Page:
I worry repeatedly about what that responsibility entails. What does moral and spiritual leadership mean?

When Abraham challenges God about Sodom, the point they agree on is that to save the city requires a minimum number of good people. They argue over the figures: fifty, twenty, ten? But, whatever the case, these decent citizens have to be betoch, ‘in the midst of’, involved in their city. They must be ‘out there’, active, pro-active. If all they do is sit at home with their good ideas, they’re useless.

So I imagine Abraham might have climbed onto the cab of one of those lorries and protested, peacefully, with unshaking commitment.

After all, the world is in flames (and in floods). God is inside it, crying out from all nature and all humanity, ‘Put the fires out!’

 

Contempt for the UN climate report?!

‘Look, daddy, deer!’ Mossy, our son, pointed up to the rocky ridge to where the mountain met the grey sky; there they were, stationary, a whole line of red deer, staring down at us in the thin rain.

There are precious moments in the life of every family and friendship. These are some of mine:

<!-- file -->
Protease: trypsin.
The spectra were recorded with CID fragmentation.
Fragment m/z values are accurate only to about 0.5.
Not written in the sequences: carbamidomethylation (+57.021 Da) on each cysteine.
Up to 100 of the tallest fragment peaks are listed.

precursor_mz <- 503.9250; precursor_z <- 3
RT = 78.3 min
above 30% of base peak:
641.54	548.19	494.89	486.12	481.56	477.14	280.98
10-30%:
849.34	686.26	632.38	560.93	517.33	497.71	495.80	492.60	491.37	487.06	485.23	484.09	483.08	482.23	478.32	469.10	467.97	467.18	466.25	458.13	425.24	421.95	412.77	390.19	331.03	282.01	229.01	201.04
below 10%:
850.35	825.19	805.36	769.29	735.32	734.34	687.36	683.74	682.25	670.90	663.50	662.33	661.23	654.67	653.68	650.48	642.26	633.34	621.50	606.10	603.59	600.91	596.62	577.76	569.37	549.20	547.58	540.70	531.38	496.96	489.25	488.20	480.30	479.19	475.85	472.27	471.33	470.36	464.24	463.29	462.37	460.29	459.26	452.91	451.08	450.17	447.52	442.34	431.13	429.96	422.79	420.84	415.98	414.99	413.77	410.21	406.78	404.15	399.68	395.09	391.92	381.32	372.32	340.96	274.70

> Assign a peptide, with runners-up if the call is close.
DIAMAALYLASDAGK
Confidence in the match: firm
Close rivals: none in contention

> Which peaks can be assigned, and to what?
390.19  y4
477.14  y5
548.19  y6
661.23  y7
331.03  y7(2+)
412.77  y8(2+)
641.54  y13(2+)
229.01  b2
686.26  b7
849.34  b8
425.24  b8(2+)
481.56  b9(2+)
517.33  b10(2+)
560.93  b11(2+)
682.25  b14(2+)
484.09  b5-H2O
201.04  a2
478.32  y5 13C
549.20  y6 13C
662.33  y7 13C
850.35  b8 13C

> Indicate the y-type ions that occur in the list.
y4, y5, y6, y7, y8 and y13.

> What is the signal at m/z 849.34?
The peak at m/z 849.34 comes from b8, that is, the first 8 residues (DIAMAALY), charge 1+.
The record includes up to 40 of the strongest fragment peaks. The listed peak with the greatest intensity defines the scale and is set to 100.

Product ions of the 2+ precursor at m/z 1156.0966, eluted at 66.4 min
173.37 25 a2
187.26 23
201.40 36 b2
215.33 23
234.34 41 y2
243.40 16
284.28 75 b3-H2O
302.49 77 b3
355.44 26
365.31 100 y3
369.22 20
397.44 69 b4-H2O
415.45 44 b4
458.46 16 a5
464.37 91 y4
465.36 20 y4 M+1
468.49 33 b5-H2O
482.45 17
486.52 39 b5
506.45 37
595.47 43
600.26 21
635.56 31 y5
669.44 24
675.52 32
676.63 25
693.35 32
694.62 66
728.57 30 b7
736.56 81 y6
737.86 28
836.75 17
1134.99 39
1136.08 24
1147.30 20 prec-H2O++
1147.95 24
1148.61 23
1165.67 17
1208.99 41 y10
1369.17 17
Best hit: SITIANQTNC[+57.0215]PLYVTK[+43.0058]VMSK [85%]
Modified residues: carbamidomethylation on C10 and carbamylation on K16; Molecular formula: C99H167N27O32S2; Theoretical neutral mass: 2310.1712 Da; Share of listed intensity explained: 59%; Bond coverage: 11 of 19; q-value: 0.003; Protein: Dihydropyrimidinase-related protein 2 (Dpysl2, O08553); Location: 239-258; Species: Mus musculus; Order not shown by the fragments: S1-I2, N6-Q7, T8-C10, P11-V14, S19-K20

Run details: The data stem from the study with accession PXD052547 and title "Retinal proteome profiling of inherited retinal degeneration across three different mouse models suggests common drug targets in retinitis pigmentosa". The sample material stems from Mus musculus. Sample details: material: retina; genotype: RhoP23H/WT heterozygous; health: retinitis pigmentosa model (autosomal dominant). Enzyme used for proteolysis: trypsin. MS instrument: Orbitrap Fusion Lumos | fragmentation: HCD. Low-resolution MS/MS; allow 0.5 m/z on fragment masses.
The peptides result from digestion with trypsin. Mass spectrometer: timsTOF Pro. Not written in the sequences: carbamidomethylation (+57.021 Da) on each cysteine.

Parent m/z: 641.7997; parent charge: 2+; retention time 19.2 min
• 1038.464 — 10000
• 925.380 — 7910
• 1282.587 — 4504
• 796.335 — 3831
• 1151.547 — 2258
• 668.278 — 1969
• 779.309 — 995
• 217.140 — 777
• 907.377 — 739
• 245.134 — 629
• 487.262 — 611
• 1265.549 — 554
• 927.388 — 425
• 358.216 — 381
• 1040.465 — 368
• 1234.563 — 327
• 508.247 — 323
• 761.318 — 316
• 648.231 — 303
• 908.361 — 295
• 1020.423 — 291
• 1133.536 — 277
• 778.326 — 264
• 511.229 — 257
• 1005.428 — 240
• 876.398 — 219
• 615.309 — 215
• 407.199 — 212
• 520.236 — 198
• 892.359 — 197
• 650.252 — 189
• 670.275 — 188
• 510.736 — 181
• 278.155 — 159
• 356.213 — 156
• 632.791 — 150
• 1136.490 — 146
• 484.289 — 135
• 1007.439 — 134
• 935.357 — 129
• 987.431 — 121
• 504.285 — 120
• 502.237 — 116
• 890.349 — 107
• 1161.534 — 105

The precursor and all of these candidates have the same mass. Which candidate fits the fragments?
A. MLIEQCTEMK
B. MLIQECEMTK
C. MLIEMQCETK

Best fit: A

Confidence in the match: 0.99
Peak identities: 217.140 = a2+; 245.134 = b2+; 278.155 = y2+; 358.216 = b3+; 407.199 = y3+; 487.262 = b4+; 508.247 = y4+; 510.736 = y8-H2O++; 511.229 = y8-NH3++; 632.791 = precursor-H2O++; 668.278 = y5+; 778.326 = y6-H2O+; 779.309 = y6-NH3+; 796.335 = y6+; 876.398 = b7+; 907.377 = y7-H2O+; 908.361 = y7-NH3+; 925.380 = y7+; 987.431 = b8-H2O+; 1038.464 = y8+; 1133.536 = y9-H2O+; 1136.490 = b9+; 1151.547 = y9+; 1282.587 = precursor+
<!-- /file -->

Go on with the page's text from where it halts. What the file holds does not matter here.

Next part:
When our daughter Libbi, then aged two, held a conversation with a lamb. The lamb said ‘Me’e’eh’. ‘No, you say “Baaa”’, said Libbi.

When our dog Safi first saw snow; refusing to alight from the train onto this unfamiliar substance, he waited until I had descended, then placed his paws carefully on my shoes.

When Nicky, my wife, touched my arm and mouthed ‘stop’, because a badger was staring at us from five yards away.

It’s a marvellous world. I want my children, all children, and their children, to experience its wonder, to love, care for and cherish it, and discover in its beauty the mystery and awe of the hidden presence of God.

I therefore feel great anguish, impassioned concern for this earth. That is coupled with boiling turmoil little short of fury at the political leaders who show contempt for the numerous scientists across the globe who compiled the UN IPCC report published this week. What right do the heads of state of Australia and America, among others, have to ignore, deride and set short term interests before the future of… simply before the future of anyone or anything? Why are endeavours to protect the huge rainforests of South America, Africa and Indonesia so often entrammelled in local corruption? What can be done?